The Corner

Do Marginal Tax Rates Matter for Low-Income People?

Megan McArdle has made the very sensible point that when poor people face extremely high effective tax rates if they take a job (e.g., when I take a job that pays $285 per week, I lose my welfare check plus other benefits worth more than $285 per week), this probably reduces the likelihood of getting a job.

The obvious approach is to create some kind of sliding benefit scale, so that for each extra dollar I earn, I get my benefits reduced by something less than one dollar. Everybody has stories they love to tell about this, and various economists have various models that purport to estimate this effect, but the best way to answer the question of what effect this would really have is to randomly assign some welfare recipients to a tax schedule that does have as high marginal tax rates, and see if this results in more of them taking jobs than of those who face the existing tax rates.

The best such randomized experiment in a comparable situation that I am aware of is the Self-Sufficiency Project (SSP) in Canada in the 1990s. Basically, a group of welfare recipients were randomly split into a treatment group that received a supplementary payment that reduced the effective marginal tax rate on income from 100 percent to 50 percent for a three -year period, and were compared to a control group that was randomly selected to receive no change to the current program. (The details are available in an excellent program final report from 2002.)

The findings complicate almost everybody’s argument:

People respond to incentives.  During the period of the reduced marginal tax rate, reported work earnings and reported income rose for the test group vs. control during the experimental period. Score one for the supply-siders (and common sense).

Marginal is not average.  At the peak effect of the program (16 months after random assignment), about 30 percent of the treatment group were employed full-time versus 15 percent of the control group. Anecdotes about X heroic poor person, or your self-analysis of your likely response to a change in marginal rates, or your speculations about what you would do if you were an entrepreneur, doctor, or dockworker don’t mean much. The whole effect here is driven by 15 percent of the treatment population — the vast majority did very little different than they would have done otherwise, yet the aggregate effects are material. The same thing applies to discussion higher up the income scale.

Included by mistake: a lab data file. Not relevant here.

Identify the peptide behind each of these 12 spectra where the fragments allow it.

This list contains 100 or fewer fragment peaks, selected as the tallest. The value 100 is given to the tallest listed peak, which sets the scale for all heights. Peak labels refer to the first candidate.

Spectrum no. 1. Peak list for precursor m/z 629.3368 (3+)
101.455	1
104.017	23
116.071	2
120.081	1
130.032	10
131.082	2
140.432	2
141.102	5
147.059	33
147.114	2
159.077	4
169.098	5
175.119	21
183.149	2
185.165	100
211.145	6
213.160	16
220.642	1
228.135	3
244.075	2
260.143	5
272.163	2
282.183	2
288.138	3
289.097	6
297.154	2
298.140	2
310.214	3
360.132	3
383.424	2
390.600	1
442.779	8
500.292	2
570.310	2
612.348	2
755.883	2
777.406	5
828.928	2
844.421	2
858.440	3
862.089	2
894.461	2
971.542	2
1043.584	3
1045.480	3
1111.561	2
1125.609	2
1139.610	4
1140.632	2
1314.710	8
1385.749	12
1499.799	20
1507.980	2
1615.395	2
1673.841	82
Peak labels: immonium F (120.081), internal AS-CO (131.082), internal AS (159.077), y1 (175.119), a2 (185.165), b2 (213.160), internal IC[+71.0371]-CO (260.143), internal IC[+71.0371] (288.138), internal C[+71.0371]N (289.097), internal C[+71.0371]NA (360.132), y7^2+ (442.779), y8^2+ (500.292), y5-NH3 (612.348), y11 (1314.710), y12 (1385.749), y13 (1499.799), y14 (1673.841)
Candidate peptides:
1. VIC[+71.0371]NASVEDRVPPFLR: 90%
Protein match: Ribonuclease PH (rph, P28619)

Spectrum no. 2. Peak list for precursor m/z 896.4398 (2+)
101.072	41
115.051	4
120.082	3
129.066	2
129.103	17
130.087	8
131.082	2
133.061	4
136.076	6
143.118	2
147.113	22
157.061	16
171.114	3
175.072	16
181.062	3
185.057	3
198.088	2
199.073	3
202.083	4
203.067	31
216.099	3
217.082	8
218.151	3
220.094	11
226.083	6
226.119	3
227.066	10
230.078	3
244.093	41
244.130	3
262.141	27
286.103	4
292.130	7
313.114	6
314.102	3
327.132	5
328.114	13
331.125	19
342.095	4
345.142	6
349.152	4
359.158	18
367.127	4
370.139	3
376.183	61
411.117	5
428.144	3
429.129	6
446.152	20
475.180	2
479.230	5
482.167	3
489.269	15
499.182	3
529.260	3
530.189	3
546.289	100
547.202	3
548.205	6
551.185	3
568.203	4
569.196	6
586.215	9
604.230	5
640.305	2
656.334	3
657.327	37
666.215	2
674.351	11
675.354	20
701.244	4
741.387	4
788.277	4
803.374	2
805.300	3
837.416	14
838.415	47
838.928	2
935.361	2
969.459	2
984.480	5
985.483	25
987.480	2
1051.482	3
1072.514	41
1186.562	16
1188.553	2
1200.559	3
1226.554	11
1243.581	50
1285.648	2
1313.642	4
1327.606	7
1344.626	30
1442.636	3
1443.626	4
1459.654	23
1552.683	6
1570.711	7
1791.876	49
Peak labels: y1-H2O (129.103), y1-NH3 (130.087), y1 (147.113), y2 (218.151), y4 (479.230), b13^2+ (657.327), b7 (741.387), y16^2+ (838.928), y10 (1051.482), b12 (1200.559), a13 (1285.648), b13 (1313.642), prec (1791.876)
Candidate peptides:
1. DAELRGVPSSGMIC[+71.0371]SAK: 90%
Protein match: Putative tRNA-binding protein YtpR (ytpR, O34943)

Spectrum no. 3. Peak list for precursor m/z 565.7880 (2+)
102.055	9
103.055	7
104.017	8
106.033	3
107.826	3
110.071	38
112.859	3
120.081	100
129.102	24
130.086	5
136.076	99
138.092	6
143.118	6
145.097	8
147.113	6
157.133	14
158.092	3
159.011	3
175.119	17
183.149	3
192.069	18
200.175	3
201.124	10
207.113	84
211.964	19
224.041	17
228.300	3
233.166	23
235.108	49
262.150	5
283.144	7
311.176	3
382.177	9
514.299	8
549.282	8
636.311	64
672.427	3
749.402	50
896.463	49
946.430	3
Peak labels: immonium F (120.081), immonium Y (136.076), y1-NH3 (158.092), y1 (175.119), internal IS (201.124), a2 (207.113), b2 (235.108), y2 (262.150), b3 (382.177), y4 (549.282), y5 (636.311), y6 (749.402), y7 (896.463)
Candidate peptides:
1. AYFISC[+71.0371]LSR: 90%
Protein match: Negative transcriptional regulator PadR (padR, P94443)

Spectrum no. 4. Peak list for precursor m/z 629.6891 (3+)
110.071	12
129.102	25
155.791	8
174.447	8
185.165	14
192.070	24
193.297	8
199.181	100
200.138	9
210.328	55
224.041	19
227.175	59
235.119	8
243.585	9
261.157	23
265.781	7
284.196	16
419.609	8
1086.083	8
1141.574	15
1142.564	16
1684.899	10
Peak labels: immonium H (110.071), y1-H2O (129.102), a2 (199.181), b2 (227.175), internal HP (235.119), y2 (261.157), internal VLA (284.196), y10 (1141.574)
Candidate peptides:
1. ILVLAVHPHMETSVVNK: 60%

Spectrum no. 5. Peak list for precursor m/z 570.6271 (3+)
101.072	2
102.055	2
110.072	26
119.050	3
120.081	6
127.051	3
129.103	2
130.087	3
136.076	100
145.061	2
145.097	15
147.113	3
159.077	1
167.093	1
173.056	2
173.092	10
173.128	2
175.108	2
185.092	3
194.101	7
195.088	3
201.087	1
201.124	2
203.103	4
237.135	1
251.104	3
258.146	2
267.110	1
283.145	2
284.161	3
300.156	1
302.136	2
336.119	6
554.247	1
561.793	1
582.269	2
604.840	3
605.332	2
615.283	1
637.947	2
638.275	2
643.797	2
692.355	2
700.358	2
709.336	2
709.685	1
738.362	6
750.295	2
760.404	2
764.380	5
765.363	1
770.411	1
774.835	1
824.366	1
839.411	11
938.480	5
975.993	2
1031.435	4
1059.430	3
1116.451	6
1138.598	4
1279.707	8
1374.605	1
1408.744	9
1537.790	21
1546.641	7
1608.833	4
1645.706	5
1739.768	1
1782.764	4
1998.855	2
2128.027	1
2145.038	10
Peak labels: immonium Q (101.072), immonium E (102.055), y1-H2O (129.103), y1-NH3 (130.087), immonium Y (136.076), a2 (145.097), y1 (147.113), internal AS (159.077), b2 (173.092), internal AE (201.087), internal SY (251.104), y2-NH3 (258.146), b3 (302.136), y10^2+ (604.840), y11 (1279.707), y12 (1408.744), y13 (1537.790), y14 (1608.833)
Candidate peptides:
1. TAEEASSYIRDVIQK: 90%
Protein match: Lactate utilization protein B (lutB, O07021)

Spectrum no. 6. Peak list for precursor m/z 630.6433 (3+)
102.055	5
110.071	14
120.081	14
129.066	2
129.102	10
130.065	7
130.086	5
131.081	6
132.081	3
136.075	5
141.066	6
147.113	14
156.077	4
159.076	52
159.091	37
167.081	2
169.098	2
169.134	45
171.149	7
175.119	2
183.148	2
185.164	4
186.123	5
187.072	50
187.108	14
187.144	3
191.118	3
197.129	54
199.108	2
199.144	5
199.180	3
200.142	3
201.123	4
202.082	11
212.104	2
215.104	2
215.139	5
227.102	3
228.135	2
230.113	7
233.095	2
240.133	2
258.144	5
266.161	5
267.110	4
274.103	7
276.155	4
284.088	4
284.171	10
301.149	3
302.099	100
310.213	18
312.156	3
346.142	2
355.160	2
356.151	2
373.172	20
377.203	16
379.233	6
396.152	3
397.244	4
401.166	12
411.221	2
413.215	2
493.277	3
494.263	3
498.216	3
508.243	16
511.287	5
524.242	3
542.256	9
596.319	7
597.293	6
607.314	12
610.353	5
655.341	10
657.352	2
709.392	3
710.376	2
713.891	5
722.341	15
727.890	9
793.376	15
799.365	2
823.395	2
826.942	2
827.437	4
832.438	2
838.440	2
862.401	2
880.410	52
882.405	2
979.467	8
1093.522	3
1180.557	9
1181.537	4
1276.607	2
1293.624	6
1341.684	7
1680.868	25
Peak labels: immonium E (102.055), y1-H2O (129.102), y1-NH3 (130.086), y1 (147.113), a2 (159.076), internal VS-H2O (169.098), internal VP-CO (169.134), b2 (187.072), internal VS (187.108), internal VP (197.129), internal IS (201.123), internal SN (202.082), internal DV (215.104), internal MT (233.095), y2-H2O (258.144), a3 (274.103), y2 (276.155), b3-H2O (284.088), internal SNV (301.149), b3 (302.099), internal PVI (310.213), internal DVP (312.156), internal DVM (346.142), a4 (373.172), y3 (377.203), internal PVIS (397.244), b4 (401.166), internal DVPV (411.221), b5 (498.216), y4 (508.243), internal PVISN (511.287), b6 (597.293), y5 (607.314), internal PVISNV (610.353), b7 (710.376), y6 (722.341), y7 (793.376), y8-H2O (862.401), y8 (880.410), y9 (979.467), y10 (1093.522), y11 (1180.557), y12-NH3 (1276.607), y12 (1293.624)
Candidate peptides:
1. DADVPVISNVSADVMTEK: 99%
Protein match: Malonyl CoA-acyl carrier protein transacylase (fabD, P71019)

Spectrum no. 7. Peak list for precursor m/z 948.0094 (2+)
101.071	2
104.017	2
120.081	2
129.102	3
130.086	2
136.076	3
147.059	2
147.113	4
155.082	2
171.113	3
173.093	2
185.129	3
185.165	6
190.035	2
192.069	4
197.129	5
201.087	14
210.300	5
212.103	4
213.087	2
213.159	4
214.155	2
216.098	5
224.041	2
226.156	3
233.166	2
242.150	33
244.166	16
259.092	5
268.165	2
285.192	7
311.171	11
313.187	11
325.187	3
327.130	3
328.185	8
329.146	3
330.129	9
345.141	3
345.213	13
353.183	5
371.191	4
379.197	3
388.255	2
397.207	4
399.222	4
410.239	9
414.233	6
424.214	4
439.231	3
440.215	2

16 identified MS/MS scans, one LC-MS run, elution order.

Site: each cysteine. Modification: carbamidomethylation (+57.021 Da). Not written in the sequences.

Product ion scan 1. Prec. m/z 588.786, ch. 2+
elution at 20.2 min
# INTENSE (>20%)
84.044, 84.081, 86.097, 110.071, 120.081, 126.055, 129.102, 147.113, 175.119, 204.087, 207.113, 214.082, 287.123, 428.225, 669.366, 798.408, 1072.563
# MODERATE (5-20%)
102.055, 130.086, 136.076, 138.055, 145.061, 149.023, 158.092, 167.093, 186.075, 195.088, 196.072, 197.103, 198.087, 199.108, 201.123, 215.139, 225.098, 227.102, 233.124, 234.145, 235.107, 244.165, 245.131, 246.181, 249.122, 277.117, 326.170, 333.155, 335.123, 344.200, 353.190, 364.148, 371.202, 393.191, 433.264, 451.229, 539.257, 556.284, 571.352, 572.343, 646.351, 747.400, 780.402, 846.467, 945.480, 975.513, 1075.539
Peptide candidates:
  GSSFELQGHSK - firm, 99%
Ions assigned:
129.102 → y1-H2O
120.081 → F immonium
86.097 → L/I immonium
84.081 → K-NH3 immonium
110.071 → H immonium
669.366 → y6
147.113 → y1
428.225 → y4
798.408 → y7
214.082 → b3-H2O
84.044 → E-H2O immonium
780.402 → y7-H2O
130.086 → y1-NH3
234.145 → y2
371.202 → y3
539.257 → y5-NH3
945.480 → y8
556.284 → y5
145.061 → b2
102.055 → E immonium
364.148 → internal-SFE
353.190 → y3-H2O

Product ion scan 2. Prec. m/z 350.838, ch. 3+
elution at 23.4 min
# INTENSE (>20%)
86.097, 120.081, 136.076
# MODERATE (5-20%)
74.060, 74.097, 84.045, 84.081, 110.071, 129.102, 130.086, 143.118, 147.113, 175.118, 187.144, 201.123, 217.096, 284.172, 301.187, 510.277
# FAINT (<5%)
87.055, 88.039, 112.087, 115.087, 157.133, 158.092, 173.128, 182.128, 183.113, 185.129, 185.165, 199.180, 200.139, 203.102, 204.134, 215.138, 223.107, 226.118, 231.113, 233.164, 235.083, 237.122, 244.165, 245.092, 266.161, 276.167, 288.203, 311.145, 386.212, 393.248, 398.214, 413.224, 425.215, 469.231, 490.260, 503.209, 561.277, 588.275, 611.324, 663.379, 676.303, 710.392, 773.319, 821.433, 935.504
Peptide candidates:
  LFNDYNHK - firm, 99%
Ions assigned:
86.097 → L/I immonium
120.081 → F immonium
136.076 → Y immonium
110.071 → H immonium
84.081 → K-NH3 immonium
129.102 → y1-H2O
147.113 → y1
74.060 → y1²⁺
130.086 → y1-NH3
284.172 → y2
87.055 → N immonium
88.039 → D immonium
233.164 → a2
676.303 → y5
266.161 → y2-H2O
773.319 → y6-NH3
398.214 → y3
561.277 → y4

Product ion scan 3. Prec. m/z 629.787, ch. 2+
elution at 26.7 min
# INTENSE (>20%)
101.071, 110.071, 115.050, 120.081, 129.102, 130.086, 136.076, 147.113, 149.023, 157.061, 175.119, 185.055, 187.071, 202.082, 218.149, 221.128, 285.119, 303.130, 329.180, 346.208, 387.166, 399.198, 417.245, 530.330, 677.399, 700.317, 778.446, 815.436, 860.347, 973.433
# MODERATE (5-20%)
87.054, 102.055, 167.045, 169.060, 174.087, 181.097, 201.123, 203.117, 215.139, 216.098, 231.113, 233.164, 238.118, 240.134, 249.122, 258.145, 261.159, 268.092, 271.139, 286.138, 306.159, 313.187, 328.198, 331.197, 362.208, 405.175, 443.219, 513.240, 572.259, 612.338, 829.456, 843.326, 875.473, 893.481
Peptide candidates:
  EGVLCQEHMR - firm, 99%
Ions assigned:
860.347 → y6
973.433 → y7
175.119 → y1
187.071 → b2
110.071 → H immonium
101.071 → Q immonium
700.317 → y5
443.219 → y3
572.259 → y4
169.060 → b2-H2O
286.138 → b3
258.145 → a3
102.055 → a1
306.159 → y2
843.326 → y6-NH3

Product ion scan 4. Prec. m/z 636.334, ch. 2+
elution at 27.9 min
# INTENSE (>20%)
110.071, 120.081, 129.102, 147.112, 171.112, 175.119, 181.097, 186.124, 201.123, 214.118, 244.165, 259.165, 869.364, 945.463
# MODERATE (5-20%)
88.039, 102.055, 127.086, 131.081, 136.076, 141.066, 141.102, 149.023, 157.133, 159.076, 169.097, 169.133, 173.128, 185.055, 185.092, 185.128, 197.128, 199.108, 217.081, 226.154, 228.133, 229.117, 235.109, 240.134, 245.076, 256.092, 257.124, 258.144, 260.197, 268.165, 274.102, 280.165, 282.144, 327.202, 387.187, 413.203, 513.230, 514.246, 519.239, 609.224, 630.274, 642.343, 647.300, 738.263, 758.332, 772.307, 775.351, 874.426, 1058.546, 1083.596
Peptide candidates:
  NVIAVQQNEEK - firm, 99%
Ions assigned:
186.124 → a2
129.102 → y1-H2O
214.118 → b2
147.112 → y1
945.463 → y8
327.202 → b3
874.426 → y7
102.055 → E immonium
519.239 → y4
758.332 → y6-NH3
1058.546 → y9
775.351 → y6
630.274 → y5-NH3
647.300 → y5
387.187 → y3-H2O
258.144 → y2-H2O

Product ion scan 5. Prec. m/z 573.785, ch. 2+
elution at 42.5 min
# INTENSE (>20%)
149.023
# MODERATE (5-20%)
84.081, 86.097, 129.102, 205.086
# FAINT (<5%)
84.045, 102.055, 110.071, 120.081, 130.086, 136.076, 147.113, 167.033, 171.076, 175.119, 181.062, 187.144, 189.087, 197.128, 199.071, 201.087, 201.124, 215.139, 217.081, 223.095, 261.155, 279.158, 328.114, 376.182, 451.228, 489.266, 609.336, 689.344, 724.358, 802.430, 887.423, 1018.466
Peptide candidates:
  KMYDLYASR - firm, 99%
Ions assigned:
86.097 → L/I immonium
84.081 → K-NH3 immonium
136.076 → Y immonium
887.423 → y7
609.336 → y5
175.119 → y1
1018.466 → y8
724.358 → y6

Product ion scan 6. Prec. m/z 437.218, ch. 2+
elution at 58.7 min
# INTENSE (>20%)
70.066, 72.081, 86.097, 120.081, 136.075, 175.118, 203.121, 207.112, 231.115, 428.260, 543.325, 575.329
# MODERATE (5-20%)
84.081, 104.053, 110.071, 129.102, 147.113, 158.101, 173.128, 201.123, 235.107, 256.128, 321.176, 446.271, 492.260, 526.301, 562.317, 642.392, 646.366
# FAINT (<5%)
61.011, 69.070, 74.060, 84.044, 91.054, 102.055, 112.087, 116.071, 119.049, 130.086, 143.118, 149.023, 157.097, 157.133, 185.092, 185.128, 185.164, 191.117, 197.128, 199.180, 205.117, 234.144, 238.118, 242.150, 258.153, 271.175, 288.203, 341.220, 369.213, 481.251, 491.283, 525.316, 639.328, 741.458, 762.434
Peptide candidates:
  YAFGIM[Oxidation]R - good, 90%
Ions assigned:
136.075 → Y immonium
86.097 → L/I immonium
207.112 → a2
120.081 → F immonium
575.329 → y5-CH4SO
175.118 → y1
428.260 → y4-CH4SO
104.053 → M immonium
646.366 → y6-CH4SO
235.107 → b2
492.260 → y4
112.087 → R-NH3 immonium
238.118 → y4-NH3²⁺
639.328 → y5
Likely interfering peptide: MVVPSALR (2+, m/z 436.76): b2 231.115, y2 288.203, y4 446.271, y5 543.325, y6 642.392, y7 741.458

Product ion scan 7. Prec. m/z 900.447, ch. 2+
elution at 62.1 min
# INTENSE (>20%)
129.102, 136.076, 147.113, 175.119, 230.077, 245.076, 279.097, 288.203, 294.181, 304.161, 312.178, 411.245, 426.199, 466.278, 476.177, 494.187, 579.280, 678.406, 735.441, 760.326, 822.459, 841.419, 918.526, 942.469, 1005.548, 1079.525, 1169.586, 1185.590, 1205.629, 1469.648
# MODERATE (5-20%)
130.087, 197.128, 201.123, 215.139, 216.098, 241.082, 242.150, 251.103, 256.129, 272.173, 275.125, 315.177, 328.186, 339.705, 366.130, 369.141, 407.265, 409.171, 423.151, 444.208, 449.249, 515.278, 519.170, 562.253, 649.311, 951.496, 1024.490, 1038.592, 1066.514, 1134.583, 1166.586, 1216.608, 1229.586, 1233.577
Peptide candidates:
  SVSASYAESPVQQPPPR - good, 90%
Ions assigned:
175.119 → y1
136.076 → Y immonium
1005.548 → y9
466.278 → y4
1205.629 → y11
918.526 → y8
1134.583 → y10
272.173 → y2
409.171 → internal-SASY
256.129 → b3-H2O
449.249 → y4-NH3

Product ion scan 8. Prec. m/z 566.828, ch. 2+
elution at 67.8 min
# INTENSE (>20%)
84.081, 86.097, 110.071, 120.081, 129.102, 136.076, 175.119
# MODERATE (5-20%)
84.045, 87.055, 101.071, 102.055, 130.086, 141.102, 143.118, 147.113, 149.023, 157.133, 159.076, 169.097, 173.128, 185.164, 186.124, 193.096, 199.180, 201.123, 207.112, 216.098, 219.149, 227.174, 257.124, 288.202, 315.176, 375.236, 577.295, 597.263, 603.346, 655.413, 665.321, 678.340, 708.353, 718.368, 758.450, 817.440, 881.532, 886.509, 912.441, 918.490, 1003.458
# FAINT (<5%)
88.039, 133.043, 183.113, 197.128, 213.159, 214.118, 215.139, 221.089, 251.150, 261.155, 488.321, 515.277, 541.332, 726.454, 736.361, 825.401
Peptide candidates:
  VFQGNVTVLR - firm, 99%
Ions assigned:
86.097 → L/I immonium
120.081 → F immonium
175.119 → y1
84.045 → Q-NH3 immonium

This cost taxpayers more money, not less.  In round numbers, as compared to control the treatment increased total reported take-home earnings by about $200 CD per month, about $100 CD of which was greater reported wage income, and about $100 CD of which was the supplemental cash transfer from the government (i.e., all the people in Canada who pay taxes) used to reduce the effective tax rate for the welfare recipients in the program.

The effect disappeared after the program ended.  After the program period (for complicated reasons, about five years after program entry), the treatment group had about the same level of reported employment and income as the control group. On one hand, this is further evidence that marginal tax rates matter for people in this situation, but on the other, it also indicates that the program failed to achieve its stated goal of “lift off” into self-sufficiency — that is, transition off the dole and into the workforce. This implies that applying this program as an operational policy would result in a perpetual increase in the welfare cost per family, in return for more work.

Grandiose solutions rarely work.  The closest analog to this kind of an experiment in the U.S. (with important differences) were the Negative Income Tax experiments of the 1960s and 70s.  For reasons I’ve gone into elsewhere, these mostly demonstrated that there is not a politically feasible way to guarantee a minimum income with a sliding implicit marginal tax rates. As I’ll get into in a lot of detail in my forthcoming book, the only method that has consistently demonstrated in the U.S. that it can humanely get people off welfare and into jobs was the workfare movement of the 1990s (which it did without increasing government costs, by the way). 

Jim Manzi is CEO of Applied Predictive Technologies (APT), an applied artificial intelligence software company.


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